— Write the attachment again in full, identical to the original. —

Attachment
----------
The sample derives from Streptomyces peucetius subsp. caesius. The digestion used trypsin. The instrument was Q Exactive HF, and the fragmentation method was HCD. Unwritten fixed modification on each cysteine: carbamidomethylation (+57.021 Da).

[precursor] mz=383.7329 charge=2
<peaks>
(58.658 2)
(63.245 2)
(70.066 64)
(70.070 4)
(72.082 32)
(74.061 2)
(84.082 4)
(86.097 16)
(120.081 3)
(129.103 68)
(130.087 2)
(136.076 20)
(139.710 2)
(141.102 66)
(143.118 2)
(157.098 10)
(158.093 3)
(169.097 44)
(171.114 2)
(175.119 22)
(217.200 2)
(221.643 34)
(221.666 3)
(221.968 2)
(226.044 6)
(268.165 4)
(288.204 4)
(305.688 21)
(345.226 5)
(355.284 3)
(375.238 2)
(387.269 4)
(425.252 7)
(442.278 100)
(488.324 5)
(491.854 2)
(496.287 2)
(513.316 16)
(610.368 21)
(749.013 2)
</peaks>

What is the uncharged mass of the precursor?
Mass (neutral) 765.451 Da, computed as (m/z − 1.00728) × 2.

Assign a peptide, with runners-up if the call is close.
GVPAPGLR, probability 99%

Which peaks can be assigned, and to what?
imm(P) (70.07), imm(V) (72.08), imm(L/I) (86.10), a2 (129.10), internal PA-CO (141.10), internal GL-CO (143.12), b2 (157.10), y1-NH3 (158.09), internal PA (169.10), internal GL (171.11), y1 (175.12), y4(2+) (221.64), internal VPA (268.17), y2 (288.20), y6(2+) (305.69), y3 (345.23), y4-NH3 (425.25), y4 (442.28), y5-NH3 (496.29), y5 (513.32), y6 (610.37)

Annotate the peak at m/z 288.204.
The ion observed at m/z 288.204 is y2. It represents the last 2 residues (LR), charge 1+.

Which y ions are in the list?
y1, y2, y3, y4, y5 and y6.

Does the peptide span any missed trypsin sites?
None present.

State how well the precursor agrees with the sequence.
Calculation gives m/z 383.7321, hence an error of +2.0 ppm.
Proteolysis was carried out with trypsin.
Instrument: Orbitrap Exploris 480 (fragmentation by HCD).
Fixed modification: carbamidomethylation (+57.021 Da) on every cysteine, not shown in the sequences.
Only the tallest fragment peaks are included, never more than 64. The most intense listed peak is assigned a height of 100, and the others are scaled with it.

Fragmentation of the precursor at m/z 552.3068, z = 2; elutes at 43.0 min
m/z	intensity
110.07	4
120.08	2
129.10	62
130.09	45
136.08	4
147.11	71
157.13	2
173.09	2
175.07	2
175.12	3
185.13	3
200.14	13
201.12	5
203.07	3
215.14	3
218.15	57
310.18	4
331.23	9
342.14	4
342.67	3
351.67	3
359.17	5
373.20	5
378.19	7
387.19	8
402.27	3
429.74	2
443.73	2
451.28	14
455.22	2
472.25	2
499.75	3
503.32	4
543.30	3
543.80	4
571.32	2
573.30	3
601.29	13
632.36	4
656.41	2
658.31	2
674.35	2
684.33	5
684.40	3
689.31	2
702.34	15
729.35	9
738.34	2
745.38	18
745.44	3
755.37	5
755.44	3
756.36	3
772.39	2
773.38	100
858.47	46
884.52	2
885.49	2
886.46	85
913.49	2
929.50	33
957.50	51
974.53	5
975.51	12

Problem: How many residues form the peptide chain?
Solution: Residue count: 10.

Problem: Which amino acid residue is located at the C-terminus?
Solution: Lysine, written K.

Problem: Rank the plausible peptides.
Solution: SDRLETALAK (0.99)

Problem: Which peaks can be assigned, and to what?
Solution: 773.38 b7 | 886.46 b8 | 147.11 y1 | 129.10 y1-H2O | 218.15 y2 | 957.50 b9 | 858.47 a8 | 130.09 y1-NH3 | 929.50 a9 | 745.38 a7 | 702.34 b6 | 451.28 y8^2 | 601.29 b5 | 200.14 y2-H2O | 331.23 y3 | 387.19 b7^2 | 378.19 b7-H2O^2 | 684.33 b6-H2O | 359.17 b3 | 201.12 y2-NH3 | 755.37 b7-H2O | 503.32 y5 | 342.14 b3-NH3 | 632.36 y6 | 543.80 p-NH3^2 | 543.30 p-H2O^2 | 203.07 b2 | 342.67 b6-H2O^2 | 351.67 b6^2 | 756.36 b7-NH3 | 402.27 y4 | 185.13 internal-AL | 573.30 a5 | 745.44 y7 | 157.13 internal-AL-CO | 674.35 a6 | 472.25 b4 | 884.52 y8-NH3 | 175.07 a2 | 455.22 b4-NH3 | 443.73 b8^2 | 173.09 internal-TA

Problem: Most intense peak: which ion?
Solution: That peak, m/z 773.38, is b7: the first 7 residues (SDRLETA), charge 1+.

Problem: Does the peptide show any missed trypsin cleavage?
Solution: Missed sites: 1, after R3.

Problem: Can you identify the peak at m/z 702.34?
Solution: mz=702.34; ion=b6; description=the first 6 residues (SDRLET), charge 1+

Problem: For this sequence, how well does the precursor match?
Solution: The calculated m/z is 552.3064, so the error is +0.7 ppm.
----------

The sample derives from Streptomyces peucetius subsp. caesius. The digestion used trypsin. The instrument was Q Exactive HF, and the fragmentation method was HCD. Unwritten fixed modification on each cysteine: carbamidomethylation (+57.021 Da).

[precursor] mz=383.7329 charge=2
<peaks>
(58.658 2)
(63.245 2)
(70.066 64)
(70.070 4)
(72.082 32)
(74.061 2)
(84.082 4)
(86.097 16)
(120.081 3)
(129.103 68)
(130.087 2)
(136.076 20)
(139.710 2)
(141.102 66)
(143.118 2)
(157.098 10)
(158.093 3)
(169.097 44)
(171.114 2)
(175.119 22)
(217.200 2)
(221.643 34)
(221.666 3)
(221.968 2)
(226.044 6)
(268.165 4)
(288.204 4)
(305.688 21)
(345.226 5)
(355.284 3)
(375.238 2)
(387.269 4)
(425.252 7)
(442.278 100)
(488.324 5)
(491.854 2)
(496.287 2)
(513.316 16)
(610.368 21)
(749.013 2)
</peaks>

What is the uncharged mass of the precursor?
Mass (neutral) 765.451 Da, computed as (m/z − 1.00728) × 2.

Assign a peptide, with runners-up if the call is close.
GVPAPGLR, probability 99%

Which peaks can be assigned, and to what?
imm(P) (70.07), imm(V) (72.08), imm(L/I) (86.10), a2 (129.10), internal PA-CO (141.10), internal GL-CO (143.12), b2 (157.10), y1-NH3 (158.09), internal PA (169.10), internal GL (171.11), y1 (175.12), y4(2+) (221.64), internal VPA (268.17), y2 (288.20), y6(2+) (305.69), y3 (345.23), y4-NH3 (425.25), y4 (442.28), y5-NH3 (496.29), y5 (513.32), y6 (610.37)

Annotate the peak at m/z 288.204.
The ion observed at m/z 288.204 is y2. It represents the last 2 residues (LR), charge 1+.

Which y ions are in the list?
y1, y2, y3, y4, y5 and y6.

Does the peptide span any missed trypsin sites?
None present.

State how well the precursor agrees with the sequence.
Calculation gives m/z 383.7321, hence an error of +2.0 ppm.
Proteolysis was carried out with trypsin.
Instrument: Orbitrap Exploris 480 (fragmentation by HCD).
Fixed modification: carbamidomethylation (+57.021 Da) on every cysteine, not shown in the sequences.
Only the tallest fragment peaks are included, never more than 64. The most intense listed peak is assigned a height of 100, and the others are scaled with it.

Fragmentation of the precursor at m/z 552.3068, z = 2; elutes at 43.0 min
m/z	intensity
110.07	4
120.08	2
129.10	62
130.09	45
136.08	4
147.11	71
157.13	2
173.09	2
175.07	2
175.12	3
185.13	3
200.14	13
201.12	5
203.07	3
215.14	3
218.15	57
310.18	4
331.23	9
342.14	4
342.67	3
351.67	3
359.17	5
373.20	5
378.19	7
387.19	8
402.27	3
429.74	2
443.73	2
451.28	14
455.22	2
472.25	2
499.75	3
503.32	4
543.30	3
543.80	4
571.32	2
573.30	3
601.29	13
632.36	4
656.41	2
658.31	2
674.35	2
684.33	5
684.40	3
689.31	2
702.34	15
729.35	9
738.34	2
745.38	18
745.44	3
755.37	5
755.44	3
756.36	3
772.39	2
773.38	100
858.47	46
884.52	2
885.49	2
886.46	85
913.49	2
929.50	33
957.50	51
974.53	5
975.51	12

Problem: How many residues form the peptide chain?
Solution: Residue count: 10.

Problem: Which amino acid residue is located at the C-terminus?
Solution: Lysine, written K.

Problem: Rank the plausible peptides.
Solution: SDRLETALAK (0.99)

Problem: Which peaks can be assigned, and to what?
Solution: 773.38 b7 | 886.46 b8 | 147.11 y1 | 129.10 y1-H2O | 218.15 y2 | 957.50 b9 | 858.47 a8 | 130.09 y1-NH3 | 929.50 a9 | 745.38 a7 | 702.34 b6 | 451.28 y8^2 | 601.29 b5 | 200.14 y2-H2O | 331.23 y3 | 387.19 b7^2 | 378.19 b7-H2O^2 | 684.33 b6-H2O | 359.17 b3 | 201.12 y2-NH3 | 755.37 b7-H2O | 503.32 y5 | 342.14 b3-NH3 | 632.36 y6 | 543.80 p-NH3^2 | 543.30 p-H2O^2 | 203.07 b2 | 342.67 b6-H2O^2 | 351.67 b6^2 | 756.36 b7-NH3 | 402.27 y4 | 185.13 internal-AL | 573.30 a5 | 745.44 y7 | 157.13 internal-AL-CO | 674.35 a6 | 472.25 b4 | 884.52 y8-NH3 | 175.07 a2 | 455.22 b4-NH3 | 443.73 b8^2 | 173.09 internal-TA

Problem: Most intense peak: which ion?
Solution: That peak, m/z 773.38, is b7: the first 7 residues (SDRLETA), charge 1+.

Problem: Does the peptide show any missed trypsin cleavage?
Solution: Missed sites: 1, after R3.

Problem: Can you identify the peak at m/z 702.34?
Solution: mz=702.34; ion=b6; description=the first 6 residues (SDRLET), charge 1+

Problem: For this sequence, how well does the precursor match?
Solution: The calculated m/z is 552.3064, so the error is +0.7 ppm.